Spring 2019 Newsletter: The Docket, Emma M. Wood Apr 2019

Spring 2019 Newsletter: The Docket, Emma M. Wood

Law Library Newsletter

Copy of the Spring 2019 issue of the UMass Law Library Newsletter, The Docket.


Food Waste Legislation Scholarship: A Mapping Study, Angela Hackstadt Mar 2019

Food Waste Legislation Scholarship: A Mapping Study, Angela Hackstadt

University Libraries Faculty Scholarship

The purpose of this study is to examine research activity on food waste legislation published in law journals to identify top sources and experts cited by recent scholarship. Searches for "food loss" and "food waste" were conducted in three legal research databases for law journal articles published between January 2013 and January 2018. The core list of selected articles consists of 13 law journal articles. The citations from each of the core articles were collected to form a database, which was analyzed to determine what kinds of resources legal scholars rely on when conducting research in food waste legislation. Government ...


Public Interest Litigation & Women’S Rights: Cases From Nepal & India, Jordan E. Stevenson Mar 2019

Public Interest Litigation & Women’S Rights: Cases From Nepal & India, Jordan E. Stevenson

2019 Symposium

As a complex, diverse and dynamic region with diverging, constantly changing constitutional and jurisprudential contexts as well as lasting legacies of patriarchy, South Asia’s traditions of public interest litigation are one of the most well-studied institutions by Western audiences due to their contradictory progressive and innovative nature. Particularly in India, where public interest litigation gives ordinary citizens extraordinary access to the highest courts of justice, questions have been raised as to the effectiveness of public interest litigation as a tool to address gender disparities across the region. Although Supreme Court justices have been a key ally in eliminating legal ...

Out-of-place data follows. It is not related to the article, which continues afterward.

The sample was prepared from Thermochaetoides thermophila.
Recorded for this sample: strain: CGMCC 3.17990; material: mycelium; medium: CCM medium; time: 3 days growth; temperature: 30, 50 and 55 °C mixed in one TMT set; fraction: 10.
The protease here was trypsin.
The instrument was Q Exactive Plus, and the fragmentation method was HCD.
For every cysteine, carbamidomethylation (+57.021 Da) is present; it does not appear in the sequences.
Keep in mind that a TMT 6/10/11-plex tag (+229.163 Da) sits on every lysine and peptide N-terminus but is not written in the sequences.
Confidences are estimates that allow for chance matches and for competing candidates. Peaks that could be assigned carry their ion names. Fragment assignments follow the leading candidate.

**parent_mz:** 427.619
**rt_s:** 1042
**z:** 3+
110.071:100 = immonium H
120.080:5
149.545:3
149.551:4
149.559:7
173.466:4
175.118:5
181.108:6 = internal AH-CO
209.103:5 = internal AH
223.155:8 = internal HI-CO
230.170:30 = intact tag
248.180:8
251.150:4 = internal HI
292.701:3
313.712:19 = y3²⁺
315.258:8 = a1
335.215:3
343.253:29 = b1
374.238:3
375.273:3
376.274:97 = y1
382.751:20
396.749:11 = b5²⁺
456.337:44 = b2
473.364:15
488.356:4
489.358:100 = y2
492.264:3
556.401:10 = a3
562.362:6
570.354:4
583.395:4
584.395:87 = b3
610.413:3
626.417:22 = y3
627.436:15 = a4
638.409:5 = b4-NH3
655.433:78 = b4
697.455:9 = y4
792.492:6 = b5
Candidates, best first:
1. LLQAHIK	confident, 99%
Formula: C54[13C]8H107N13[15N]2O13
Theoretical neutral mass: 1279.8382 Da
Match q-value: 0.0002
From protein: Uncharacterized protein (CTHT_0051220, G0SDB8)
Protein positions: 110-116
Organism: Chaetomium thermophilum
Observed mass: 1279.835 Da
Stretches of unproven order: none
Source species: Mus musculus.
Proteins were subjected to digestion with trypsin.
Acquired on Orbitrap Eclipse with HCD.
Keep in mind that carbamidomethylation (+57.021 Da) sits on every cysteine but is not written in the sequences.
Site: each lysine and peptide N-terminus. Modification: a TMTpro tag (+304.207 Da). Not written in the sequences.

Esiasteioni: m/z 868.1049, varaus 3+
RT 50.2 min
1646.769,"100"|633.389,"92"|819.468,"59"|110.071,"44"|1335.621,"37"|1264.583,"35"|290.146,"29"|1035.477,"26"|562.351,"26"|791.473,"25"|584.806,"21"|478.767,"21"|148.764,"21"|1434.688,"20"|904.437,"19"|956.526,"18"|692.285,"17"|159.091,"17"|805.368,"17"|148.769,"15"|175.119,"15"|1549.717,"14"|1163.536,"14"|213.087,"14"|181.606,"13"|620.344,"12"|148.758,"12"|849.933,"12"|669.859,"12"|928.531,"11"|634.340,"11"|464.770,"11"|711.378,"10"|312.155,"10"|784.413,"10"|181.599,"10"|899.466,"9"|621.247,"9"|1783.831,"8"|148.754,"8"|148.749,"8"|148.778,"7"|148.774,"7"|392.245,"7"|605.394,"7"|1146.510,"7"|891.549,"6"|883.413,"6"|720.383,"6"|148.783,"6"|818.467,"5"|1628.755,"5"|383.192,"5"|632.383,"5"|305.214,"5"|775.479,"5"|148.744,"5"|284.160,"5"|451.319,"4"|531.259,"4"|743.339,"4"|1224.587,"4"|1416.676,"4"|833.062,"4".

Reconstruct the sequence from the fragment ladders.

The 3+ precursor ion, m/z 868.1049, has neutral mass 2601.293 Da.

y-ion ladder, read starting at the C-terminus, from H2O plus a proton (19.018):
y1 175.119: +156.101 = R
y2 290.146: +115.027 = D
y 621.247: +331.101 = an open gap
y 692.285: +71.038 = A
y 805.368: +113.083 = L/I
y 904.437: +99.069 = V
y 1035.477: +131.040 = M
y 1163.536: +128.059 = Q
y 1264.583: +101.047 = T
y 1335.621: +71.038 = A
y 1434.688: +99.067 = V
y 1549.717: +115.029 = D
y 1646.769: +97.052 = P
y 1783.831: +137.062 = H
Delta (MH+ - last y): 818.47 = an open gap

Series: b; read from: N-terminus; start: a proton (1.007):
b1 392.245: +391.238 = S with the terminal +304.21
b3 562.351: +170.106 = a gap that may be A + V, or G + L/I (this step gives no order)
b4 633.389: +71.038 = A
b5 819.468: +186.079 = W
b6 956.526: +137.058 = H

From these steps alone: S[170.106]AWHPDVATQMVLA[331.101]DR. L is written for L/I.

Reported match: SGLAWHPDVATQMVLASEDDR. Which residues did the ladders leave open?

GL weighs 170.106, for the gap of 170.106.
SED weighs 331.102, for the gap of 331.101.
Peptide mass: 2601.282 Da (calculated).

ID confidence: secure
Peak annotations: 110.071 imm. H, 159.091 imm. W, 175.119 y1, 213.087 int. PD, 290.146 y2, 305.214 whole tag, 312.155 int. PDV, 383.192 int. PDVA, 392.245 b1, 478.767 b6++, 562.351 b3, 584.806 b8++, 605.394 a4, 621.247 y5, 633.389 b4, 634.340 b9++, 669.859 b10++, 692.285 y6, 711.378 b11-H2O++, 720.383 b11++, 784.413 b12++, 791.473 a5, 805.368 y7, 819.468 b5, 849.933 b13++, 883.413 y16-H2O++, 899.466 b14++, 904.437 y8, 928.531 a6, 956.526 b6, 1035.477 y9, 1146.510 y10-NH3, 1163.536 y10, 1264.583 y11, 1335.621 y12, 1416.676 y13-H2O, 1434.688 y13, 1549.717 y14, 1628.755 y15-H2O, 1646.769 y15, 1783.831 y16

Investment Treaties, Investor-State Dispute Settlement, And Inequality: How International Investment Treaties Exacerbate Domestic Disparities, Lise Johnson, Lisa E. Sachs Jan 2019

Investment Treaties, Investor-State Dispute Settlement, And Inequality: How International Investment Treaties Exacerbate Domestic Disparities, Lise Johnson, Lisa E. Sachs

Columbia Center on Sustainable Investment Staff Publications

Over roughly the past four decades, government officials from around the world have been erecting a framework of economic governance with major – but under-appreciated – implications for intra-national inequality. The components of this framework are thousands of bilateral and multilateral treaties designed to protect international investment. In many jurisdictions, the treaties have been concluded without public awareness or scrutiny or even much discussion or analysis by government officials – including those officials responsible for negotiating the agreements(Poulsen 2015) – and without an adequate understanding of how these agreements could affect intra-national inequality. Long imperceptible, the size and power of this framework for ...


Peacebuilding Through Food Recovery, Angela Hackstadt Nov 2018

Peacebuilding Through Food Recovery, Angela Hackstadt

University Libraries Faculty Scholarship

The United States wastes approximately 133 billion pounds of food annually while 15 million American households are food insecure. Current and proposed U.S. legislation attempts to encourage food recovery efforts to address both of these problems by incentivizing donation of surplus foods by businesses to charitable organizations, yet legislation has failed to deliver. Food insecure individuals who use food banks or other safety net programs are often required to provide personal information and are subject to scrutiny in the process of acquiring food. Information can be leveraged in different ways to stigmatize or marginalize those in need. This presentation ...